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adopted agreed alteration amendments Annals of Congress appointed articles of confederation Assembly attended branch Carolina State Records citizens clause committee confederation Congrès Connecticut Convention.1 courts debate declare Delaware delegates deputies Documentary History duty Edmund Randolph elected equal Etats executive Federal Constitution Federal Convention federal government gentlemen George Mason George Washington Georgia Gerry give Gouverneur Morris Governor Governor Caswell Hamilton honorable House Hugh Williamson important influence interests James Iredell James Madison Jersey judges June Landholder laws legislative legislature liberty Major Jackson majority Martin Maryland Massachusetts McHenry ment mentioned militia mode Morris necessary North Carolina object opinion opposed Pennsylvania Philada Philadelphia present President principles proceedings proper proposed propositions qu'il Randolph reasons regulations representation represented respect Rhode Island Rufus King Senate sentiments slaves taxes thought tion treaties unanimous Union United Virginia vote whole wish York
Page 575 - In determining questions in the United States, in Congress assembled, each State shall have one vote. Freedom of speech and debate in Congress shall not be impeached or questioned in any court, or place out of Congress, and the members of Congress shall be protected...
Page 175 - That the national legislature ought to be empowered to enjoy the legislative rights vested in Congress by the confederation, and, moreover, to legislate in all cases to which the separate States are incompetent, or in which the harmony of the United States may be interrupted, by the exercise of individual legislation...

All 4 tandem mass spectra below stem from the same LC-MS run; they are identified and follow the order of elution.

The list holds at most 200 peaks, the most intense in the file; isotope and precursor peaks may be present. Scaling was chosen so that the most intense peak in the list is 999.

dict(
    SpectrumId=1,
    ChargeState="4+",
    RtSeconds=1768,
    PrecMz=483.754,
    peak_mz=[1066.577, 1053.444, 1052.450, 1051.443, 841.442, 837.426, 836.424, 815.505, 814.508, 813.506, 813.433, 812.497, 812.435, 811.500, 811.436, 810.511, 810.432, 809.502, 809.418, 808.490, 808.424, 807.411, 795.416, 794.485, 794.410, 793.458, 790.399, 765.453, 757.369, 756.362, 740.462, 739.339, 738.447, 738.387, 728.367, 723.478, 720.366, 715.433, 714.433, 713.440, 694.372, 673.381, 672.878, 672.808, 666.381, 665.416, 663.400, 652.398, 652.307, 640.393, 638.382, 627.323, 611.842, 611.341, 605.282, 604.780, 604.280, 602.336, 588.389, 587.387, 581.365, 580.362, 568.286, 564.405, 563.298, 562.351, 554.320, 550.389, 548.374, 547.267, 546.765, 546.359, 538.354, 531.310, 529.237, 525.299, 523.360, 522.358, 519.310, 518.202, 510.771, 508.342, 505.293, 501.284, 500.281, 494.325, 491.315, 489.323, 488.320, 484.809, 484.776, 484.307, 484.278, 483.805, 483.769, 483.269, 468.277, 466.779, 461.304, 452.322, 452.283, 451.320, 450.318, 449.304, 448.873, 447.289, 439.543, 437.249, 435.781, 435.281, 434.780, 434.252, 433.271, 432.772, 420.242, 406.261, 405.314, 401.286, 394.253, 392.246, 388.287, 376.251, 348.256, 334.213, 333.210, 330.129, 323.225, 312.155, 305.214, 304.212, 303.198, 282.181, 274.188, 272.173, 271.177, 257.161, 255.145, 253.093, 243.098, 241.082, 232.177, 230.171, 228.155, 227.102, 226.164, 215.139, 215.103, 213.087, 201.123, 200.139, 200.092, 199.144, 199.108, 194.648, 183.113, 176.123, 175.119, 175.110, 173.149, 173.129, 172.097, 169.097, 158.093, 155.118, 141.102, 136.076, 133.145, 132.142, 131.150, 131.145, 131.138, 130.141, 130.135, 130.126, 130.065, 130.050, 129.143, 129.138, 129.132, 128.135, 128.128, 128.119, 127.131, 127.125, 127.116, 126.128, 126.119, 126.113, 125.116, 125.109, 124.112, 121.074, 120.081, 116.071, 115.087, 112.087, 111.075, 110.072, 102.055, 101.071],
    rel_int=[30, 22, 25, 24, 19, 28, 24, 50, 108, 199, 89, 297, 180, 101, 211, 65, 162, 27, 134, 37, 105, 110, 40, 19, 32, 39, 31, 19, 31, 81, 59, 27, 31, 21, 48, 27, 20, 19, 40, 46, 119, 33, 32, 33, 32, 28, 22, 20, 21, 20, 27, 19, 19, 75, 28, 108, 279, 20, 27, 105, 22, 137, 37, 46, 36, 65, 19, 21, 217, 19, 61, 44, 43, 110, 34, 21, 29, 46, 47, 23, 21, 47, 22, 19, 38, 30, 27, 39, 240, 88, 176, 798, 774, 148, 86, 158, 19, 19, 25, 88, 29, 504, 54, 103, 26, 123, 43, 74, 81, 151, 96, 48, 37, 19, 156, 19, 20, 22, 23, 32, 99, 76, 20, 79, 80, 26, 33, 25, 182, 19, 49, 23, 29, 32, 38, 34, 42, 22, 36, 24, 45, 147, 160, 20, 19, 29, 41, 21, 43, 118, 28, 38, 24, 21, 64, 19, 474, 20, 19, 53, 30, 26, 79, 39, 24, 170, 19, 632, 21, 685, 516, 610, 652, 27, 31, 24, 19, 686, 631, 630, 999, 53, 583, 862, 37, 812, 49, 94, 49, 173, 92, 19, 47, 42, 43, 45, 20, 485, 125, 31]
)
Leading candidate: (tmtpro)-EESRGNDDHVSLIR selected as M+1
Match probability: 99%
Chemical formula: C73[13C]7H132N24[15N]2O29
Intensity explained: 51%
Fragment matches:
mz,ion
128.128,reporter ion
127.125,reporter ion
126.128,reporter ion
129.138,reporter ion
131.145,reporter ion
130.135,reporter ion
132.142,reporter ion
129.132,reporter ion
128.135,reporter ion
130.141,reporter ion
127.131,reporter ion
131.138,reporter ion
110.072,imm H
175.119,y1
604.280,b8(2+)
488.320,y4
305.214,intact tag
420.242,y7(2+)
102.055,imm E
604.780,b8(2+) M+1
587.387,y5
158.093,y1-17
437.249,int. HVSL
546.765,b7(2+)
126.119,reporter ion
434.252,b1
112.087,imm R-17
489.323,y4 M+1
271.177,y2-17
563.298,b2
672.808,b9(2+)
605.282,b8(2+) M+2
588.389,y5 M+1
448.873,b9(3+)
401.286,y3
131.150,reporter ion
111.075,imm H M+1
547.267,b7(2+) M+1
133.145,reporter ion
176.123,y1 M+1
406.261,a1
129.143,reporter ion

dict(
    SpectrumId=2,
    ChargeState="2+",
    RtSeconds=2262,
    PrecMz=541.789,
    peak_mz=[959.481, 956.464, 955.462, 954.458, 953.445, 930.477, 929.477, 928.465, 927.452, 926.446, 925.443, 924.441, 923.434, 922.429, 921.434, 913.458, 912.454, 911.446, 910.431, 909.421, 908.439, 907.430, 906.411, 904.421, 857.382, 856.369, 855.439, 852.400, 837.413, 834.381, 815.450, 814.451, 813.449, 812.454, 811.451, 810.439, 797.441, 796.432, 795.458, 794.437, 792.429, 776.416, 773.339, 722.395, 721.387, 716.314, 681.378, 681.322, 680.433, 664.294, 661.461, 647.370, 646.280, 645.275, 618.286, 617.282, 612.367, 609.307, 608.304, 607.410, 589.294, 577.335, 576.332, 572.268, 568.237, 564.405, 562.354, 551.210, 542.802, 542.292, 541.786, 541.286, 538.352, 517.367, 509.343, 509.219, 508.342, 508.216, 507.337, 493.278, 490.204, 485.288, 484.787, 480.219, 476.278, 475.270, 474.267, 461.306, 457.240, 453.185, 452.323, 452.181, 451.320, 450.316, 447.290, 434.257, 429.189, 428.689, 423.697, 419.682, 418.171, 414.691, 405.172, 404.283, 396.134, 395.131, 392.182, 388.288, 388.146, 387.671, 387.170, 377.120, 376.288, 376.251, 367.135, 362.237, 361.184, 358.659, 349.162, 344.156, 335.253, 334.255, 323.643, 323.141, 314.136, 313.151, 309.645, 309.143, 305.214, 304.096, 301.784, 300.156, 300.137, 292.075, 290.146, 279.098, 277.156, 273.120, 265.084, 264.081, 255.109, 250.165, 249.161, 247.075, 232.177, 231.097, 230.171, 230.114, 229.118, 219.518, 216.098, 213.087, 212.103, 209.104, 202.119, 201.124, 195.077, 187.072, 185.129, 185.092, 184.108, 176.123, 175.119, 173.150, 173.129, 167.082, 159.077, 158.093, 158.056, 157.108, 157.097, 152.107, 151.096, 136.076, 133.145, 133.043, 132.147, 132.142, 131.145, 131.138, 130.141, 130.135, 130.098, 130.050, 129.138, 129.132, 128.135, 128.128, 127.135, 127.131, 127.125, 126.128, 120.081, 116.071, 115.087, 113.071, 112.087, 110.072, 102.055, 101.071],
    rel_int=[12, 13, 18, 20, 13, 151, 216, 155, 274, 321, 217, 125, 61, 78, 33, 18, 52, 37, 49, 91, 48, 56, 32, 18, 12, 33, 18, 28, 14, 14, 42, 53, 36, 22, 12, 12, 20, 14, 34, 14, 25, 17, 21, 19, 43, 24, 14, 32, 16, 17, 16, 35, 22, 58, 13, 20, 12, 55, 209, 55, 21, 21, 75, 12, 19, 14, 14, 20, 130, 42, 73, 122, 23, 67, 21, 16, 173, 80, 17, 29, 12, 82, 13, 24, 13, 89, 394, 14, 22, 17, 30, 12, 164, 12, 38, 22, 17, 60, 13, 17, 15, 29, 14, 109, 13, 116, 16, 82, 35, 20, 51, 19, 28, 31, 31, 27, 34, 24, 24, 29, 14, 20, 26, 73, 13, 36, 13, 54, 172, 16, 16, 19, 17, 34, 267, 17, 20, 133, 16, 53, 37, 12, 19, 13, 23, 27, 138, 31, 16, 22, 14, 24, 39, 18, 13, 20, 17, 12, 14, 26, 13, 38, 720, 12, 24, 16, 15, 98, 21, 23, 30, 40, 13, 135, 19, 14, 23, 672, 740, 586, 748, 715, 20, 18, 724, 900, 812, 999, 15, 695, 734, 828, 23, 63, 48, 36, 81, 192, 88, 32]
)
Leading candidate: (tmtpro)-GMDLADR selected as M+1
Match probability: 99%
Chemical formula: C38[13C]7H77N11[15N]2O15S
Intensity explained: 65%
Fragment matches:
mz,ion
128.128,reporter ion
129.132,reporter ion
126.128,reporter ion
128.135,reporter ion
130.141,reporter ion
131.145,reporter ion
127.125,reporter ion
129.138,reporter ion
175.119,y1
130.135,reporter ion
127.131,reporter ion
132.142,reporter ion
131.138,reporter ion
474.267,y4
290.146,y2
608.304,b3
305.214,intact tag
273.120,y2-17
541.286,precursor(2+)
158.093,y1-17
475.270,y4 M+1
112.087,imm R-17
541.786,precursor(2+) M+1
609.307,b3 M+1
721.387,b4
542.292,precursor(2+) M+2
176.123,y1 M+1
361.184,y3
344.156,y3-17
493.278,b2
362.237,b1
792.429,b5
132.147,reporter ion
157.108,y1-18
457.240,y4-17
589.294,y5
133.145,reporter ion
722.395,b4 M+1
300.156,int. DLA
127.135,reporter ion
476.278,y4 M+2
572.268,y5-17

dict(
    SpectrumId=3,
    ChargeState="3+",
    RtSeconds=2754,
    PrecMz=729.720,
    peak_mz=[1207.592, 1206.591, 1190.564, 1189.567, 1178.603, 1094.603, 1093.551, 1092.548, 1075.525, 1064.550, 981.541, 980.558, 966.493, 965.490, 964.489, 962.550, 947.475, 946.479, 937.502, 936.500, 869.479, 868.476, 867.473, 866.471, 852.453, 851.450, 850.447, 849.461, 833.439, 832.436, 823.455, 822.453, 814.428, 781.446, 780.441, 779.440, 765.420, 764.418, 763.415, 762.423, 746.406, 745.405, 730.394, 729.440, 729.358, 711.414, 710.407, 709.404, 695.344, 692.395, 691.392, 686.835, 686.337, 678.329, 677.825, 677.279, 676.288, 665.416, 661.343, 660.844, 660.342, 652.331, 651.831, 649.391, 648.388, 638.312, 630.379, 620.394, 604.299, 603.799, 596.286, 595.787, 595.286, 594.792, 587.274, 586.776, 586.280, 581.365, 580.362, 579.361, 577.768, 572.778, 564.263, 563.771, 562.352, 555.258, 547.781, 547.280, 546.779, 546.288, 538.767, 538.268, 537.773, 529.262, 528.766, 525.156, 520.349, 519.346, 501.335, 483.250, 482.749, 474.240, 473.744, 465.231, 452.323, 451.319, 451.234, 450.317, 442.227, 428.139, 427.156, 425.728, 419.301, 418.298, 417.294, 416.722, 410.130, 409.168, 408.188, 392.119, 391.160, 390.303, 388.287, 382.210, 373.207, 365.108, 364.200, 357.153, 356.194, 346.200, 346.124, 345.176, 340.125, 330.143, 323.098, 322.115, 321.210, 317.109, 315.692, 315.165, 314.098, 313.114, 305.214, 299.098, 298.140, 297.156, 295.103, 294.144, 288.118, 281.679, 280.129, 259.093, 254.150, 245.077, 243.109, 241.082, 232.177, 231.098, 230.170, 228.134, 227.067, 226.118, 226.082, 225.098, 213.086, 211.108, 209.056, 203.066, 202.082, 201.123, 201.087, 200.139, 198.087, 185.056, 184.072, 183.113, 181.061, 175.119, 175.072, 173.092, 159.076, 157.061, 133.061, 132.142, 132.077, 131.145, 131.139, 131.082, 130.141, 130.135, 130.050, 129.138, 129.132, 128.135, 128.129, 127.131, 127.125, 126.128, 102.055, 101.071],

Page 637 - No Senator or Representative shall, during the Time for which he was elected, be appointed to any civil Office under the Authority of the United States, which shall have been created, or the Emoluments whereof shall have been encreased during such time ; and no Person holding any Office under the United States, shall be a Member of either House during his Continuance in Office.
Page 79 - ... nor can any man, who acknowledges the being of a God, be justly deprived or abridged of any civil right as a citizen, on account of his religious sentiments or peculiar mode of religious worship...
Page 128 - Philadelphia for the sole and express purpose of revising the articles of Confederation and reporting to Congress and the several legislatures such alterations and provisions therein as shall, when agreed to in Congress and confirmed by the States, render the federal Constitution adequate to the exigencies of government and the preservation of the Union.
Page 443 - The Migration or Importation of such Persons as any of the States now existing shall think proper to admit, shall not be prohibited by the Congress prior to the Year 1808, but a Tax or duty may be imposed on such Importation, not exceeding ten dollars for each Person.
Page 264 - Confederation, but according to some equitable ratio of representation, namely, in proportion to the whole number of white and other free citizens, and inhabitants of every age, sex, and condition, including those bound to servitude for a term of years, and three-fifths of all other persons not comprehended in the foregoing description, except Indians not paying taxes, in each State.
Page 643 - The President shall, at stated times, receive for his services a compensation, which shall neither be encreased nor diminished during the period for which he shall have been elected, and he shall not receive within that period any other emolument from the United States, or any of them. Before he enter on the execution of his office he shall take the following oath or affirmation...
Page 642 - No person, except a natural born citizen, or a citizen of the United States at the time of the adoption of this constitution, shall be eligible to the office of president: neither shall any person be eligible to that office who shall not have attained to the age of thirty five years, and been fourteen years a resident within the United States.
Page 382 - It is too probable that no plan we propose will be adopted. Perhaps another dreadful conflict is to be sustained. If, to please the people, we offer what we ourselves disapprove, how can we afterward defend our work ? Let us raise a standard to which the wise and the honest can repair ; the event is in the hand of God.